With today’s Big Brother loudspeaker announcement declaring ‘illegal is legal’, don’t be surprised if your peers drastically increase Victory Gin consumption to combat the madness of tyranny disguised as ‘diversity’ or ‘amnesty’.
It’s Official: No Proof Of Citizenship Required To Vote
(AP) The Supreme Court ruled Monday that states cannot on their own require would-be voters to prove they are U.S. citizens before using a federal registration system designed to make signing up easier.
The justices voted 7-2 to throw out Arizona’s voter-approved requirement that prospective voters document their U.S. citizenship in order to use a registration form produced under the federal “Motor Voter” voter registration law.
Federal law “precludes Arizona from requiring a federal form applicant to submit information beyond that required by the form itself,” Justice Antonia Scalia wrote for the court’s majority.
The court was considering the legality of Arizona’s requirement that prospective voters document their U.S. citizenship in order to use a registration form produced under the federal “motor voter” registration law. The 9th U.S. Circuit Court of Appeals said that the National Voter Registration Act of 1993, which doesn’t require such documentation, trumps Arizona’s Proposition 200 passed in 2004.
Arizona appealed that decision to the Supreme Court.
“Today’s decision sends a strong message that states cannot block their citizens from registering to vote by superimposing burdensome paperwork requirements on top of federal law,” said Nina Perales, vice president of litigation for the Mexican American Legal Defense and Educational Fund and lead counsel for the voters who challenged Proposition 200.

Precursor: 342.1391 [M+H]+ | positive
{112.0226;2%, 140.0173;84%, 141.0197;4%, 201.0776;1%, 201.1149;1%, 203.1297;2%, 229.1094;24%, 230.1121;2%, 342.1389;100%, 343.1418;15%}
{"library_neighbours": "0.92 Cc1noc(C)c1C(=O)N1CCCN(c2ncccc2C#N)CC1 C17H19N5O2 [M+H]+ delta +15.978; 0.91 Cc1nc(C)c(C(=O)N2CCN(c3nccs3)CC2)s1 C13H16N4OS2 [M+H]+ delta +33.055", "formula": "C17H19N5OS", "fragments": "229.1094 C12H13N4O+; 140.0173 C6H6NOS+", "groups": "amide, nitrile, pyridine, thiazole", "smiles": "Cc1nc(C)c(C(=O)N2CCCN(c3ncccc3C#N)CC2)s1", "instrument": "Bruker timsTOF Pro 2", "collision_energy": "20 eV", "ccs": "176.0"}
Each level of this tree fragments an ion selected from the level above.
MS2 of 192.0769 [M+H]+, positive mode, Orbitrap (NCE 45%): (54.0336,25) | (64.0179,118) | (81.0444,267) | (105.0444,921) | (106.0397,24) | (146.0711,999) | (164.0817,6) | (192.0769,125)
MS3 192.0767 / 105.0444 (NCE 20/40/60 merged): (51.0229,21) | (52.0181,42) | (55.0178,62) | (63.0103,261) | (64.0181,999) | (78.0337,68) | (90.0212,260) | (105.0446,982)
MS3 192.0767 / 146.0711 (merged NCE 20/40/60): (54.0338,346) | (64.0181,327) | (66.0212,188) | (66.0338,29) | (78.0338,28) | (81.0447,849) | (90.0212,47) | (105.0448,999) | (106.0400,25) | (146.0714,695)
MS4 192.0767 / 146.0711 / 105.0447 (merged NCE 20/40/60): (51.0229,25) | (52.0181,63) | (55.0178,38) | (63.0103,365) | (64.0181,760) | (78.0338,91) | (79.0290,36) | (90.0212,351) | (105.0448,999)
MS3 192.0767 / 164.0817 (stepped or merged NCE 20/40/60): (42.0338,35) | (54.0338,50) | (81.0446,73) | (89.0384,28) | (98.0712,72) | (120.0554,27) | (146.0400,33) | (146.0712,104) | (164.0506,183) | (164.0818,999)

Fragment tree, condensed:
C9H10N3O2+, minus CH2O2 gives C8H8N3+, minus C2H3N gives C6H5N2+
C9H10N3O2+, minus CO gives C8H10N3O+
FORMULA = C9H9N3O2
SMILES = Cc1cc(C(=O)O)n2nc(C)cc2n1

Illegal immigrants doing the job Americans won’t do – oh really?!: HERE
Republicans rush to help Obama destroy America: HERE
Benghazi – Eventually, all lies merge into Hillary
Hillary’s ridiculously stupid, over exaggerated self parodic arm gestures might have been red meat for the dull-witted liberals, but they did absolutely noting change the fact that she is the reason those people died.
During an interview that aired on Friday’s “Good Morning America,” pop diva Madonna made a comment usually heard from tea partiers and National Rifle Association members: “Guns don’t kill people; people kill people.”
Madonna appeared on the ABC News morning program promoting her concert event, “Madonna: The MDNA Tour,” which airs Saturday on the EPIX network. The first half of the concert relies heavily on the use of guns as props, which has drawn some criticism. When ABC News’ Elizabeth Vargas asked her if she’d considered changing or deleting that segment of the show, Madonna said absolutely not.
“That would be like asking people to not have guns in action movies,” she said. “I mean the thing is, guns don’t kill people, people kill people. That whole first section of the show is like an action movie, and I was playing a super vixen who wanted revenge.”
Vargas then reminded her of recent instances of gun violence.
“But I know there was several movies that delayed release because of the shootings, for example, at Sandy Hook Elementary school,” Vargas said.
“Well that’s not going to change the situation,” Madonna answered. “This all comes from fear and ignorance, and people not really raising their children, or not paying attention to what’s going on.”
Another loophole inserted into the new version of the “Gang of Eight” immigration bill allows Department of Homeland Security Secretary Janet Napolitano (or any of her successors) to nix the construction of a required border security fence if she does not find it to be an “appropriate” use of resources.